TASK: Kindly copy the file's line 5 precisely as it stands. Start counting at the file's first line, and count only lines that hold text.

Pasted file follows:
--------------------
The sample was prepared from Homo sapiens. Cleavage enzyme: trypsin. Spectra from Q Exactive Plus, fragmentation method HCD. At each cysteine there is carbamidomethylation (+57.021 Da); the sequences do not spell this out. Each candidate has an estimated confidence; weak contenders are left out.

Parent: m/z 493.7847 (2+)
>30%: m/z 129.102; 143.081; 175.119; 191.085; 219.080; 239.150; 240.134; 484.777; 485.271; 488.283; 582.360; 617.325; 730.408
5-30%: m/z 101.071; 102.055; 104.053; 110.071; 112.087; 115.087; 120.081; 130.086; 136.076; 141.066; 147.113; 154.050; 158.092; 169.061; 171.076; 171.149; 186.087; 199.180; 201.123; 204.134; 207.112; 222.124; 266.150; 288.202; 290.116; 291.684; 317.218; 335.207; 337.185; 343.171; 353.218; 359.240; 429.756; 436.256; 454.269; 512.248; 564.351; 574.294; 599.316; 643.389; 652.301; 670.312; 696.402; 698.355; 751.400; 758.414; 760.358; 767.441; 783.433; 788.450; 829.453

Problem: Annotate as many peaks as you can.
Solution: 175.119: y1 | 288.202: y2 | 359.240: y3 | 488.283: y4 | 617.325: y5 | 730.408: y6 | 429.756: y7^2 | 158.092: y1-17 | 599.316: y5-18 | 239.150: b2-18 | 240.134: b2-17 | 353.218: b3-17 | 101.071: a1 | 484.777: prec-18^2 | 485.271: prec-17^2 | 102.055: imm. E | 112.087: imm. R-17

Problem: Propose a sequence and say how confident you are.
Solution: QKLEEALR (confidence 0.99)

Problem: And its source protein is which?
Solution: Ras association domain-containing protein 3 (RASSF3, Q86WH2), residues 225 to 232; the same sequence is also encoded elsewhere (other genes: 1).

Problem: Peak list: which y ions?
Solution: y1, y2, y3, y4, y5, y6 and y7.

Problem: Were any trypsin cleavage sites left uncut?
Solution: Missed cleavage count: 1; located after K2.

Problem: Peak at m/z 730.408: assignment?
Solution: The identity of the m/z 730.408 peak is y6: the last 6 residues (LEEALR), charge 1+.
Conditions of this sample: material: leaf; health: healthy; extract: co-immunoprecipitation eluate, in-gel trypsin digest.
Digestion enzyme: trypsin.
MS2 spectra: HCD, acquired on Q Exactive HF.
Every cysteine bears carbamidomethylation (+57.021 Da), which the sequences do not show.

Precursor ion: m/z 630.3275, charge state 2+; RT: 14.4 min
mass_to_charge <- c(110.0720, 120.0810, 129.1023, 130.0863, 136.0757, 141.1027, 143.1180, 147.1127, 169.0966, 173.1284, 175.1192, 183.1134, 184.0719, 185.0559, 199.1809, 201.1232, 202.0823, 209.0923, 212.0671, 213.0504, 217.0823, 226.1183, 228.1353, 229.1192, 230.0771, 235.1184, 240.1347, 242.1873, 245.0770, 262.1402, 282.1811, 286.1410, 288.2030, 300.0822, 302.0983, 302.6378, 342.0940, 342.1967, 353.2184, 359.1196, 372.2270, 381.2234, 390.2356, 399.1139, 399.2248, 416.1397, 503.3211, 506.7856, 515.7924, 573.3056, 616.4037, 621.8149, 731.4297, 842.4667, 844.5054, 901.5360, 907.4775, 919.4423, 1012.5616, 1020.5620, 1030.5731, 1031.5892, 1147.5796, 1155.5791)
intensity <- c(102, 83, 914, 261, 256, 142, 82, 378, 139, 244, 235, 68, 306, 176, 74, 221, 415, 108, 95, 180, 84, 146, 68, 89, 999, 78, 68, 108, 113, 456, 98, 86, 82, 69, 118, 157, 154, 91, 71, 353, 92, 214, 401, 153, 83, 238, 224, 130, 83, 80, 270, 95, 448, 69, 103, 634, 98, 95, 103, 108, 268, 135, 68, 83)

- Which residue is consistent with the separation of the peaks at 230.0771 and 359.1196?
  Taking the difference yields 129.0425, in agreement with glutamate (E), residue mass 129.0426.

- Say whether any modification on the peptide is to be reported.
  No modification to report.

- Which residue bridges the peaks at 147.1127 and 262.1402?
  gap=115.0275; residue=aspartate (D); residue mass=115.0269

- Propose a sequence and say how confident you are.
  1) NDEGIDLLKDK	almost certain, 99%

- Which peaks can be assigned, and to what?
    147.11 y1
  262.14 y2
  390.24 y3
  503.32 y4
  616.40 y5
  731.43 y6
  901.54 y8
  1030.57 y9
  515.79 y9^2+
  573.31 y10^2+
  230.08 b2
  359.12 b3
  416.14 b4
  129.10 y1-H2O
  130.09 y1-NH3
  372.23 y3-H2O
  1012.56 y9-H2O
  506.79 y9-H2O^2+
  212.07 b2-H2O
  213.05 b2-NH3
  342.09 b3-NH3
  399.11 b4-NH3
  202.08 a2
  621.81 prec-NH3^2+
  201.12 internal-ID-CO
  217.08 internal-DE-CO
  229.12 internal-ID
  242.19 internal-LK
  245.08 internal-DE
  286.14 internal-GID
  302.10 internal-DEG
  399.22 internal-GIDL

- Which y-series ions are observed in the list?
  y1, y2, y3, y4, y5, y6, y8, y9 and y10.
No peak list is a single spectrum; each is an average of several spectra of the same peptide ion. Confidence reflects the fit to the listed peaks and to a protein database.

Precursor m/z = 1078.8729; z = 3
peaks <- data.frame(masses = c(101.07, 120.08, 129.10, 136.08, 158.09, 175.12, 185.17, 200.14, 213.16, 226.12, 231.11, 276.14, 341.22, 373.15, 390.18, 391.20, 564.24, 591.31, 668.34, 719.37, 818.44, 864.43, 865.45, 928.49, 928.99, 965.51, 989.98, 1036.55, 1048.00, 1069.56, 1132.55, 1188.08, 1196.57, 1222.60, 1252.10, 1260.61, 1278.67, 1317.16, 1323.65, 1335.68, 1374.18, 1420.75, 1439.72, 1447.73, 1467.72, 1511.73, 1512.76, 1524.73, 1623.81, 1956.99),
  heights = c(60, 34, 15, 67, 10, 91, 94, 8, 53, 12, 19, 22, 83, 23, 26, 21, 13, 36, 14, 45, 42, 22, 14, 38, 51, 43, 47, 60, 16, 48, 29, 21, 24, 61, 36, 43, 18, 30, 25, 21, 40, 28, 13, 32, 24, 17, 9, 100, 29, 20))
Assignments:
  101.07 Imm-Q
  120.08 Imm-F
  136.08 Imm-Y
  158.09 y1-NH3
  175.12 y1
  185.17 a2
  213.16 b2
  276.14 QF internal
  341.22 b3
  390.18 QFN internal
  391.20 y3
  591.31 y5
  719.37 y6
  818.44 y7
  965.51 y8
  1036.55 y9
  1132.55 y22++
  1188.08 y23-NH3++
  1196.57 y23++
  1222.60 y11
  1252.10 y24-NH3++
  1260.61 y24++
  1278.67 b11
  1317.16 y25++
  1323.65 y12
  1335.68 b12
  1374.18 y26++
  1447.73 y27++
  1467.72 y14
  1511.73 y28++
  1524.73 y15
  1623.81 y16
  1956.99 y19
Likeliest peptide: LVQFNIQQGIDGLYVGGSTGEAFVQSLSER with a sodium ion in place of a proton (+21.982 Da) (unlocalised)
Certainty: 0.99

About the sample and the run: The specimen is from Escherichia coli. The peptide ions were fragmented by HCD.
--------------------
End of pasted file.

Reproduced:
Problem: Annotate as many peaks as you can.